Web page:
How do you respond when you look at the schedule and see huge openings? While it is normal to be concerned, it is important to not become consumed with worry. There is an old saying that outlines the best response: “If you’re going to panic, panic constructively.” That means turning your worry into steps that will help fill the schedule.
First, assess what has been done to schedule past-due recall patients. During busy times, recall is often put on the back burner. Not only reach out to past due patients, but also consider the most influential person to make the contact. For example, when past-due patients hear from their hygienist, it has a much stronger impact than hearing from anyone else other than the dentist.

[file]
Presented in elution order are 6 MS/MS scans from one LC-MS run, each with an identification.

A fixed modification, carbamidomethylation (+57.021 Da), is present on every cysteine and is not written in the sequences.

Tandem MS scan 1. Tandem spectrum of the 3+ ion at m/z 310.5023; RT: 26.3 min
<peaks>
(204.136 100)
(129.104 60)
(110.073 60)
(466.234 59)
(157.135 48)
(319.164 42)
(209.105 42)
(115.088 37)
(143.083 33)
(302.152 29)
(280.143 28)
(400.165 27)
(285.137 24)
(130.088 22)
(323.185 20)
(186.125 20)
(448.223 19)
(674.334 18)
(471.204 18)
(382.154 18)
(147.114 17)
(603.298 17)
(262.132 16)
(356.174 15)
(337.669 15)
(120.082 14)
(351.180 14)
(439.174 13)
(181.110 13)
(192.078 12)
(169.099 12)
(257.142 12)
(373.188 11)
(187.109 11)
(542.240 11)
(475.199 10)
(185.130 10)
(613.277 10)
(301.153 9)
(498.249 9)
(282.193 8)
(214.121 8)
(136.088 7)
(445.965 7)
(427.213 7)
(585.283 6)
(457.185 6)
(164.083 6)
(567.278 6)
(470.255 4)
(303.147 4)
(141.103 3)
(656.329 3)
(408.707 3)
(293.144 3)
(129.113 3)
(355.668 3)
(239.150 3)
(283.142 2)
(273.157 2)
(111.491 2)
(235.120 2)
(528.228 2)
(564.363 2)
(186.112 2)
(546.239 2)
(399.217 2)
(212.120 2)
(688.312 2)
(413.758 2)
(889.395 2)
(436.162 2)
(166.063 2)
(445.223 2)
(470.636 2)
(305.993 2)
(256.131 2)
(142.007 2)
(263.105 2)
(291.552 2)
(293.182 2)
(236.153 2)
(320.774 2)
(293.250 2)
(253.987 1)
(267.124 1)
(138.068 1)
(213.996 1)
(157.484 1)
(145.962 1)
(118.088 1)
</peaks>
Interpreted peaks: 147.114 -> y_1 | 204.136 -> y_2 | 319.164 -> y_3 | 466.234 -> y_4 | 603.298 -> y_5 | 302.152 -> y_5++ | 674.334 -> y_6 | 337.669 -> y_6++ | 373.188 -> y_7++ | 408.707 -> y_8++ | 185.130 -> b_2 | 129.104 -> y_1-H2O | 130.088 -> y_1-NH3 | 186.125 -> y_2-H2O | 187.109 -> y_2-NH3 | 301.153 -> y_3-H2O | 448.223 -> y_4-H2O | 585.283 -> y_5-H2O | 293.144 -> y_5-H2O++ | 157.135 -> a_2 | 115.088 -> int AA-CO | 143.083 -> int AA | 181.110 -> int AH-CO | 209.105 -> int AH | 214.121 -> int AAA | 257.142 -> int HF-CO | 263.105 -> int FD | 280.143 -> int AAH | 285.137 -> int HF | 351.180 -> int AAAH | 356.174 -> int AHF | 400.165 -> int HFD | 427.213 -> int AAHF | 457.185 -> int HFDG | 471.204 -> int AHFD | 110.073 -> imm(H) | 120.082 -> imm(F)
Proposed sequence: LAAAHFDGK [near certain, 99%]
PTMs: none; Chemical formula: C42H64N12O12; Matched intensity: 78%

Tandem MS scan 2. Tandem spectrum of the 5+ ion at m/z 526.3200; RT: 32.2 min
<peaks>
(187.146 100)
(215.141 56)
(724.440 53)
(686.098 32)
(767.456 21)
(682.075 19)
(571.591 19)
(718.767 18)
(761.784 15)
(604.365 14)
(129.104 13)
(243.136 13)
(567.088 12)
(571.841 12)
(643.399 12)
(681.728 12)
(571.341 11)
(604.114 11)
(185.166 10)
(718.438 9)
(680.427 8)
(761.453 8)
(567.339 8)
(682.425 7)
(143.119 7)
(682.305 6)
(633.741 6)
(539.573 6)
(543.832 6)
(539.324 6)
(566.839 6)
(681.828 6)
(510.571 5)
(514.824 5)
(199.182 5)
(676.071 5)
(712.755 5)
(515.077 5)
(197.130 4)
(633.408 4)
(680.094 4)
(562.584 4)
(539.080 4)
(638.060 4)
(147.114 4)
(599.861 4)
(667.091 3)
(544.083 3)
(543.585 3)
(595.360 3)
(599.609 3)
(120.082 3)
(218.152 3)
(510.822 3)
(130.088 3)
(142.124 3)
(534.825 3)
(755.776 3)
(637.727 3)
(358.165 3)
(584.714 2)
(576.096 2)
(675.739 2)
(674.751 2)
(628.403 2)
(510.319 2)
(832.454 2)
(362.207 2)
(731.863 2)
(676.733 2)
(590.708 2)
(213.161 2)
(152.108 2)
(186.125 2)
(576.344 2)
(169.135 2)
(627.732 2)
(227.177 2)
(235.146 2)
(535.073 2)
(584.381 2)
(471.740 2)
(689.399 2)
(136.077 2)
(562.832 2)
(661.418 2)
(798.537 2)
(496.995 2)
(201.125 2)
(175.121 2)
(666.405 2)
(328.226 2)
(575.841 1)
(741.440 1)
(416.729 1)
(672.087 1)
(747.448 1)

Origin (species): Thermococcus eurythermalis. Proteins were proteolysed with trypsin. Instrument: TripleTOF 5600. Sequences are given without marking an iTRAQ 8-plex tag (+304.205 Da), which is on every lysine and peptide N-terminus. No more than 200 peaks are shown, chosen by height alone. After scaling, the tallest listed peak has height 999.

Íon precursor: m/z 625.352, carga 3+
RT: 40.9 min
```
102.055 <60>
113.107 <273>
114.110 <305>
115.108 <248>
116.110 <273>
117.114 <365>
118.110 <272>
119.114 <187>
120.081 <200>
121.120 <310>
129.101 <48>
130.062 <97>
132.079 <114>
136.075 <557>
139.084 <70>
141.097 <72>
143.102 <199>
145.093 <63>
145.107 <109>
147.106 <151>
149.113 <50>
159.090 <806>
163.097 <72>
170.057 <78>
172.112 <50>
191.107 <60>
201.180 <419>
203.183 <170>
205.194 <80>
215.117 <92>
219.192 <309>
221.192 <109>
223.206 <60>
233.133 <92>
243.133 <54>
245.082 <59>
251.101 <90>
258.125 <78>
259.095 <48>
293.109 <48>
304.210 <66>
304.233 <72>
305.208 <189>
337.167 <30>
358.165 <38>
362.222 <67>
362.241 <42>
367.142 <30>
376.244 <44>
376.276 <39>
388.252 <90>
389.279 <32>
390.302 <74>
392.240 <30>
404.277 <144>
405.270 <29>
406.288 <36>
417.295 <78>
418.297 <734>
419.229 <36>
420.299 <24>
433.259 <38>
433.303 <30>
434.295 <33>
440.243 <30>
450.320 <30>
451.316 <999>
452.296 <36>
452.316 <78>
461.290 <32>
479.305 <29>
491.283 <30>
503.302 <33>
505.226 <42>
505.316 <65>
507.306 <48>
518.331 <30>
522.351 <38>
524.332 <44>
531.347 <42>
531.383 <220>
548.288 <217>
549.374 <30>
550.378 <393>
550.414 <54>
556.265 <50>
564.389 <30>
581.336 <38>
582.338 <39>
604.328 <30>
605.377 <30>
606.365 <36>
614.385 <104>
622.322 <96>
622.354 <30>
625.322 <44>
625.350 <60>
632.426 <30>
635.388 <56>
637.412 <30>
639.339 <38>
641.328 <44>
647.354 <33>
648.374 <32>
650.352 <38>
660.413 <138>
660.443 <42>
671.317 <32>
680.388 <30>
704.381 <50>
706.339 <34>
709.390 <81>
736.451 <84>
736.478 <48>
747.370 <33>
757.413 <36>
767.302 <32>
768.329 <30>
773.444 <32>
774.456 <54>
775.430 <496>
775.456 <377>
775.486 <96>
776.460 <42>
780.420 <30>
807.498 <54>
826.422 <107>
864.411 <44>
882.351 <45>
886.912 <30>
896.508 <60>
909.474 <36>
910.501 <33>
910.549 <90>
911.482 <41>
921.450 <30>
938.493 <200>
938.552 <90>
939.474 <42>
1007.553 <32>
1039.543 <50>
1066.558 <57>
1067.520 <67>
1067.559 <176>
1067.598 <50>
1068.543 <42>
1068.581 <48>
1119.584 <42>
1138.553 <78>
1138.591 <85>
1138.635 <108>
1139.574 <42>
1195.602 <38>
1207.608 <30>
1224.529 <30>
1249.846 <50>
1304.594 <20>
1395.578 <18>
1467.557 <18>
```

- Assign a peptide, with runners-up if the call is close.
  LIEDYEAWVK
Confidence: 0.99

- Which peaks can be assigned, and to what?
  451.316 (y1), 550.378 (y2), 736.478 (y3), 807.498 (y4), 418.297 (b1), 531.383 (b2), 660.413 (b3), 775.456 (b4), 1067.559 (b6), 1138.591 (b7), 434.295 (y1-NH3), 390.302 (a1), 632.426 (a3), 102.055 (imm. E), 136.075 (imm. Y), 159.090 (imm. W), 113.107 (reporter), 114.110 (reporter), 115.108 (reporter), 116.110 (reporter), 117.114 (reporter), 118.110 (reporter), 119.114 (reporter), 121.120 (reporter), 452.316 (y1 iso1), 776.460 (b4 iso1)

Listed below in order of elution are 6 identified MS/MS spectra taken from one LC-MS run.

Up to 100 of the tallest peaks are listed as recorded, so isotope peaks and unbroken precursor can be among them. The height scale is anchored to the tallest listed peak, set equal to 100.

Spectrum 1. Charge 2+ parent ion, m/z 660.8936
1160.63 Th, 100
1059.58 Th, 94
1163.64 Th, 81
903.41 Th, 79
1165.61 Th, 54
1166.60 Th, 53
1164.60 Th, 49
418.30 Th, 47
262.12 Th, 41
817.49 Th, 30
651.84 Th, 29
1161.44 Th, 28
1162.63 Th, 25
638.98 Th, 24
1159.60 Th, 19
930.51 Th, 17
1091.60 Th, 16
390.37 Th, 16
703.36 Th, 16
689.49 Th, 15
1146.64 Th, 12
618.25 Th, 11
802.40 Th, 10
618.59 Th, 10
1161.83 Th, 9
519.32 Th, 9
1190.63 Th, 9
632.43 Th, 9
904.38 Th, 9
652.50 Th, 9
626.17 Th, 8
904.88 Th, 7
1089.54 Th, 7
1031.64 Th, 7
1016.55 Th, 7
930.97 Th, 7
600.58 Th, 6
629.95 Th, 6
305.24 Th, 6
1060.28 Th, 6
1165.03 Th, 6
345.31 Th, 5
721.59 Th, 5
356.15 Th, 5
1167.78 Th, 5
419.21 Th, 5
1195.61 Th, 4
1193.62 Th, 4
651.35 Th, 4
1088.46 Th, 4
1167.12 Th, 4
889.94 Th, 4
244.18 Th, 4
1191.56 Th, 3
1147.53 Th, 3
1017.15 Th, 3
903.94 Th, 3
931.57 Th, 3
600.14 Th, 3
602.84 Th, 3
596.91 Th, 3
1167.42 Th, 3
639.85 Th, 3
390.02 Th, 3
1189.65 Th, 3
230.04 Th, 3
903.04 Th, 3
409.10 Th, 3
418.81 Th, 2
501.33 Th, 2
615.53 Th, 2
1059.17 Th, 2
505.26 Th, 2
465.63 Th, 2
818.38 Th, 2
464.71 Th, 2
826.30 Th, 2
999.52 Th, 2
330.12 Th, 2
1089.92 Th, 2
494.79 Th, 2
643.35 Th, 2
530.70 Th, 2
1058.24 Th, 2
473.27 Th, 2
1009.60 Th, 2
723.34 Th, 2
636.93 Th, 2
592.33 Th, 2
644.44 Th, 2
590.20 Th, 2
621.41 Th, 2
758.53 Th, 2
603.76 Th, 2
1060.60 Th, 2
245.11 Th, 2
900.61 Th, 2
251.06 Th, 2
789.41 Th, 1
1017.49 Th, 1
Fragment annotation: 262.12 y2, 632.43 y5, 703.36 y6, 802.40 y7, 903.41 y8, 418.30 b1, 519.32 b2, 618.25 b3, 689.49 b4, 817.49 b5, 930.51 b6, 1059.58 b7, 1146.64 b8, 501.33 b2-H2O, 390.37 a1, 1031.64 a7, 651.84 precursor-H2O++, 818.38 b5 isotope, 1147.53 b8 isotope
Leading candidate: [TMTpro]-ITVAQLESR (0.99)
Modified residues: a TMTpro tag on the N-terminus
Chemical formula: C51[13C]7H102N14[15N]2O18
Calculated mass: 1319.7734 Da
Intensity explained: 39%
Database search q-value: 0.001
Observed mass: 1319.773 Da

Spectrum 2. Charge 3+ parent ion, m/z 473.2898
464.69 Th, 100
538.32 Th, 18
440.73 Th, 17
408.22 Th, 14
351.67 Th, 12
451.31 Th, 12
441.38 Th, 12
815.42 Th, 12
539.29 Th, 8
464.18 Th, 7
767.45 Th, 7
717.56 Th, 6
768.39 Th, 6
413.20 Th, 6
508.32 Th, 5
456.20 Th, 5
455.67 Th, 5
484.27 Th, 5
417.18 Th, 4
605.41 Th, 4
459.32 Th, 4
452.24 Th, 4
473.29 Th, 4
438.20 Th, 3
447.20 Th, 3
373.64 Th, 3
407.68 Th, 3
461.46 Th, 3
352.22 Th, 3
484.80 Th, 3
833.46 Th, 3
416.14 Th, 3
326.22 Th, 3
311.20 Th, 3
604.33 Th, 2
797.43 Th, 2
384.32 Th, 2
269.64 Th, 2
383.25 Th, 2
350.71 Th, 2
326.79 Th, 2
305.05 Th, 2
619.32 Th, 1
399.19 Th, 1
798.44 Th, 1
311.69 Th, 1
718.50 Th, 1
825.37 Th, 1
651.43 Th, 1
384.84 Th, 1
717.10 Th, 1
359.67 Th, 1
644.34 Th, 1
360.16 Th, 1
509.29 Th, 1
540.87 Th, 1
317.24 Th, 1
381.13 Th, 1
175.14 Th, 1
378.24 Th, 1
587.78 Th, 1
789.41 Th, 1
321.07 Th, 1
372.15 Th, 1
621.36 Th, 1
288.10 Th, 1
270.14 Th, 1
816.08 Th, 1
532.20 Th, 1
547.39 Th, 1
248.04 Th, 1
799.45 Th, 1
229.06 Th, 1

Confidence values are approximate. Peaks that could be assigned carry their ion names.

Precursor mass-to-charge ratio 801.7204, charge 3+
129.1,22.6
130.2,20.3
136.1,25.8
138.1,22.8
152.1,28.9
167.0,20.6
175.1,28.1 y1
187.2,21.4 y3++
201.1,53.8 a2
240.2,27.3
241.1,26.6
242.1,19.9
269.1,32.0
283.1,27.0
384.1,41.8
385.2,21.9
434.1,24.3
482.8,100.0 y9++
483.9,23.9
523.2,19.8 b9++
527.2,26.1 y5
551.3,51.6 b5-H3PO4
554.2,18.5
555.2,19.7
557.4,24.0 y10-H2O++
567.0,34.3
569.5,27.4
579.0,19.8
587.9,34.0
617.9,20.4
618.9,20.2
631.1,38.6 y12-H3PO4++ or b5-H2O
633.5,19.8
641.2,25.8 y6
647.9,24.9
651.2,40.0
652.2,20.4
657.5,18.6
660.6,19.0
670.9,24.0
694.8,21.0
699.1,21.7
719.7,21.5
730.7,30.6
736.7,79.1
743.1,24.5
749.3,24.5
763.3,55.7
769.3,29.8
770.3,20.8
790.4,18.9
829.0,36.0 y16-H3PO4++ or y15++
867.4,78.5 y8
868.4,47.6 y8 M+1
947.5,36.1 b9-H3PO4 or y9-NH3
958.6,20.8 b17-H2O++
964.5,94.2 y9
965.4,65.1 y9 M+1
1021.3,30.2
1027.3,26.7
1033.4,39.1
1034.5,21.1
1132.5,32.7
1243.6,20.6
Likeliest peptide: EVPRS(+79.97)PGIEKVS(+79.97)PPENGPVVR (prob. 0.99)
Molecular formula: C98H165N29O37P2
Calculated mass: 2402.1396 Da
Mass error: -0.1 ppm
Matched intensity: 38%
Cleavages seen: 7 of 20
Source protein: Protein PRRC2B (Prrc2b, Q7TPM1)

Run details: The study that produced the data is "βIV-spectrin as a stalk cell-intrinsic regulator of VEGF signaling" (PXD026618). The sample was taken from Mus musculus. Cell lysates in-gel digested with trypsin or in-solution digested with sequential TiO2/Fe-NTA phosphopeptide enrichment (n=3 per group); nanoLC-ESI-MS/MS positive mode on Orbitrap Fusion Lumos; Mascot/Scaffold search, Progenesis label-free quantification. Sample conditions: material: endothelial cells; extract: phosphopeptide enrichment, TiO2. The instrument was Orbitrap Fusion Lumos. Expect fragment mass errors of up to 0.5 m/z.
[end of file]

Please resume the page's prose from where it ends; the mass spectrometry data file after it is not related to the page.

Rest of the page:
Next, look closely at unscheduled treatment. If patients have not been contacted about scheduling (assuming financial reasons were not given as the reason for waiting on treatment), reach out to them. And be prepared to use value-building phraseology. For example, if you simply tell patients they need to schedule because crowns were diagnosed, how much value are you building for the appointment? Instead, when you talk to people, let them know the doctor is concerned about cavities, infection, or fractured teeth, whatever the case may be.
Finally, use downtime constructively to consider how to make the patient experience even better, how to improve treatment acceptance, and/or how to effectively ask for referrals and reviews. These efforts will make you more effective in the future at improving patient retention, adding more new patients, and scheduling more treatment.
When you encounter slow times, commit yourself to checking your panic at the door. By focusing on constructive steps, the schedule will soon rebound.